Also in City Watch: Commission approves zoning districts for food truck operations.
Correction: This story was updated at 12:35 p.m. on Wednesday, July 21, to reflect Commissioner Rob Littleton voted against prohibiting car and motorcycle washes during special events. A previous version reported the commission vote was unanimous.
With demolition of the Ormond Beach Union Church structure at 56 N. Beach St. slated to begin early next week, citizens approached the City Commission one final time pleading for a six-month delay — this time, bringing forward a last-minute offer to buy the property for $300,000.
The offer was brought forward by Ormond resident Frank Diefenderfer at the commission’s meeting on Tueday, July 20, and excluded the riverfront parcel. However, the commission was not interested in the proposal, which would have needed to go through a formal request process that City Attorney Randy Hayes estimated could take about four months.
City Commissioners Troy Kent and Susan Persis did express an interest in selling the property — which the city bought in 2018 for $729,000 — post-demolition for a profit. Kent threw out a figure of $1.29 million for both the church and riverfront parcel, if that’s the direction the commission chooses in the end.
“Let the residents of Ormond Beach make some money on this deal if we’re going to sell,” Kent said.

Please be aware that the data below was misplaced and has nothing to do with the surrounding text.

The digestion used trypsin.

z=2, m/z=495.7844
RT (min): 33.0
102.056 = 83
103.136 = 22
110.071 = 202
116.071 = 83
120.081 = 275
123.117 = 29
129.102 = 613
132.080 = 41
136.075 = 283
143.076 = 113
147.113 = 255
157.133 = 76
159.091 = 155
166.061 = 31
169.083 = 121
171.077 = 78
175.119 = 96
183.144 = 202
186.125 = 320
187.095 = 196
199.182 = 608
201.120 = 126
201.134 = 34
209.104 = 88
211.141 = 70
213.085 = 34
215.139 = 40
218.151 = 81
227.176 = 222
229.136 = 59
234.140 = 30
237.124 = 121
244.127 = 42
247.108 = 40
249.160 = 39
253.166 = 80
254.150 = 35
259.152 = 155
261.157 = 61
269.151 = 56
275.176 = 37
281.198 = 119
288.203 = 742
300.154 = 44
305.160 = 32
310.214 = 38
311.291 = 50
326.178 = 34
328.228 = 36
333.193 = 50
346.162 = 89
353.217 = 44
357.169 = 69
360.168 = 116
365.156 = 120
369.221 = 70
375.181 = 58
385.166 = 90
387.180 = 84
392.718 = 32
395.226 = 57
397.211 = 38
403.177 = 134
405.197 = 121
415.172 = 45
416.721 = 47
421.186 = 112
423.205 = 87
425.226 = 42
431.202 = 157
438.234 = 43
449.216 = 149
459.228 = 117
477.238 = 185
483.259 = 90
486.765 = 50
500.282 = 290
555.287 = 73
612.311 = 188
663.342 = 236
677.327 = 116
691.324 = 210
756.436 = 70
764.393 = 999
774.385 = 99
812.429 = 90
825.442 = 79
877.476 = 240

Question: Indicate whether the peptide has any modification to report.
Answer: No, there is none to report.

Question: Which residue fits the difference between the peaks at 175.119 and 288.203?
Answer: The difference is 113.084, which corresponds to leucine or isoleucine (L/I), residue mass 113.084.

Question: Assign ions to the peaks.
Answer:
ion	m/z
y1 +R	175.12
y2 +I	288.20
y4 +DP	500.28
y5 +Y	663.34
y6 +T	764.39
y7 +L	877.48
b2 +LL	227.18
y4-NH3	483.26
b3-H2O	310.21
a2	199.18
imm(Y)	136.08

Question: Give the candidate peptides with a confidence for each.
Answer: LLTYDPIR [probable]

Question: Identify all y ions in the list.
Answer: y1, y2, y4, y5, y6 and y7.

At the end of the meeting, Kent also criticized Civil Discourse, a citizens civic group, for taking a side on the church issue. Civil Discourse Founder Linda Williams, who was visibly offended by Kent's remarks, had previously written in a letter to the editor in the Observer that what the group was advocating for was a delay of the demolition to allow all parties to reach a decision together.
A temporary shell parking lot will replace the 1960 church, which was named one of the Florida Trust for Historic Preservation’s “11 to save” on Tuesday, June 21. The irony was not lost on Mayor Bill Partington who, along with Commissioner Dwight Selby, was against the demolition.
“Literally, we’re paving paradise and putting up a parking lot,” Partington said. “That bothers me too — just the optics of that are horrible.”
Partington said he envisions something more than a parking lot for the property.
Resident Amy Valcik said to the commissioners that time will tell what they ultimately had in mind when they bought the property.
“Rest assured, we will not forget the commission’s stunning and arrogant dismissal of our voices on this issue,” Valcik said.
A win for food trucks
Food trucks finally have a place in Ormond Beach.
The City Commission unanimously approved a land development code amendment at its Tuesday, July 20, meeting, that will allow food trucks to operate in the B-8 Commercial and I-1 Light Industrial zones.
This amendment was brought forth after the state passed a law that banned local government entities from prohibiting food trucks. Previously, food trucks were only allowed during special events held by the city or a nonprofit, at breweries in the I-1 zone and along North U.S. 1 as part of itinerant vending.
Food trucks are still prohibited in the downtown district.
Tentative millage rate set
The city has set a millage rate of 4.0308 mils, which is the same rate as the current tax rate and includes a dedicated public safety vehicle and equipment replacement fund.
The operating tax rate of 3.9128 mils is 4.7% above the rollback rate of 3.7370, according to city staff.
The first budget hearing is scheduled for 7 p.m. Wednesday, Sept. 8.
No bikini car washes
The commission unanimously voted to prohibit car and motorcycle washes citywide during special events such as Bike Week and Biketoberfest.